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Regenerative Agriculture | How It Works

In modern agriculture, we see and use land as a tool to produce our food. Decades of intensive agricultural practices have now drawn questions over the impacts on the soil's ability to continually produce long-term. But what if there is a way to produce food that not only takes from the land, but also gives back to it?

What is regenerative agriculture?

While there is no universal definition, regenerative agriculture is a means to produce food with a lower or potentially net positive impact on the environment.1 At its core, it’s a way of farming that includes and supports natural ecosystem functions – from the air and soil to the vegetation and grazers. There is no set technique or instruction manual for regenerative agricultural practices. Instead, regenerative agriculture is about farming with adaptability and an understanding of how different aspects of the environment interact. If done properly, it’s about creating agricultural systems that don’t merely have the ability to sustain agricultural pressure, but actively enrich the resilience and health of those systems.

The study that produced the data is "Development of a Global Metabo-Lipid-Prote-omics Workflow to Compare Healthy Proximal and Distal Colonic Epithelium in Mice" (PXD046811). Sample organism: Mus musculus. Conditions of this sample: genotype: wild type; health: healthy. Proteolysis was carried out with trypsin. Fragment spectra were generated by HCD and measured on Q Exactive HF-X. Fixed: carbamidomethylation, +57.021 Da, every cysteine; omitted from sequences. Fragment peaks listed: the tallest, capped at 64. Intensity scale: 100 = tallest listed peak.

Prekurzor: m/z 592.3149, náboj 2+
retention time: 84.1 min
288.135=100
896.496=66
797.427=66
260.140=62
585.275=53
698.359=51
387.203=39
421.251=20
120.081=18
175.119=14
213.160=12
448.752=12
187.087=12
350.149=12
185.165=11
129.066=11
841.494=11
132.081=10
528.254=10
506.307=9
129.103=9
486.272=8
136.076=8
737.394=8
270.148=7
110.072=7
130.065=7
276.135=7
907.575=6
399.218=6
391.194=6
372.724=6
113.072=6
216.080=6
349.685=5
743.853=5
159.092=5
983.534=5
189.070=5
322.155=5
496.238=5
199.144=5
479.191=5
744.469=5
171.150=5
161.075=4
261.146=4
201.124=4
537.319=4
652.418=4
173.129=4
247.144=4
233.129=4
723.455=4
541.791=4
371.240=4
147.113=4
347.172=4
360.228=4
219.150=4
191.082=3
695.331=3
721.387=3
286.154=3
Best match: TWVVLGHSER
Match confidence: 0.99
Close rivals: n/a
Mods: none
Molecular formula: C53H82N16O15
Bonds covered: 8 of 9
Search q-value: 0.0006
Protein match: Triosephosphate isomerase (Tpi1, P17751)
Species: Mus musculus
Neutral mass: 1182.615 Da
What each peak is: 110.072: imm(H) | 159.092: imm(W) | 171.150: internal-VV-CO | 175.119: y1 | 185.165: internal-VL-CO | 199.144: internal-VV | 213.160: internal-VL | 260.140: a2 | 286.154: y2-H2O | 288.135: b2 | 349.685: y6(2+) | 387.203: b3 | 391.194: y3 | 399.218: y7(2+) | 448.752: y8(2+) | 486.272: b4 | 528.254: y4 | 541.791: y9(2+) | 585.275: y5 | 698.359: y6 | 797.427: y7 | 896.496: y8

How does regenerative agriculture differ from the modern approach to farming? 

There’s one key factor common throughout all forms of regenerative approaches – soil is the star of the show. Unlike modern agricultural practices that tend to neglect the impact of healthy soil on ecosystem functions, regenerative methods prioritise soil health as the cornerstone of all production.2 By restoring degraded soils and improving soil health, regenerative agriculture can improve biodiversity, vegetation health, groundwater quality, carbon sequestration and even boost the long-term productivity of our land.2

Five key principles of regenerative agriculture

Regenerative farming generally follows a few broad principles to keep soil health in the spotlight:

1. Don’t disturb the soil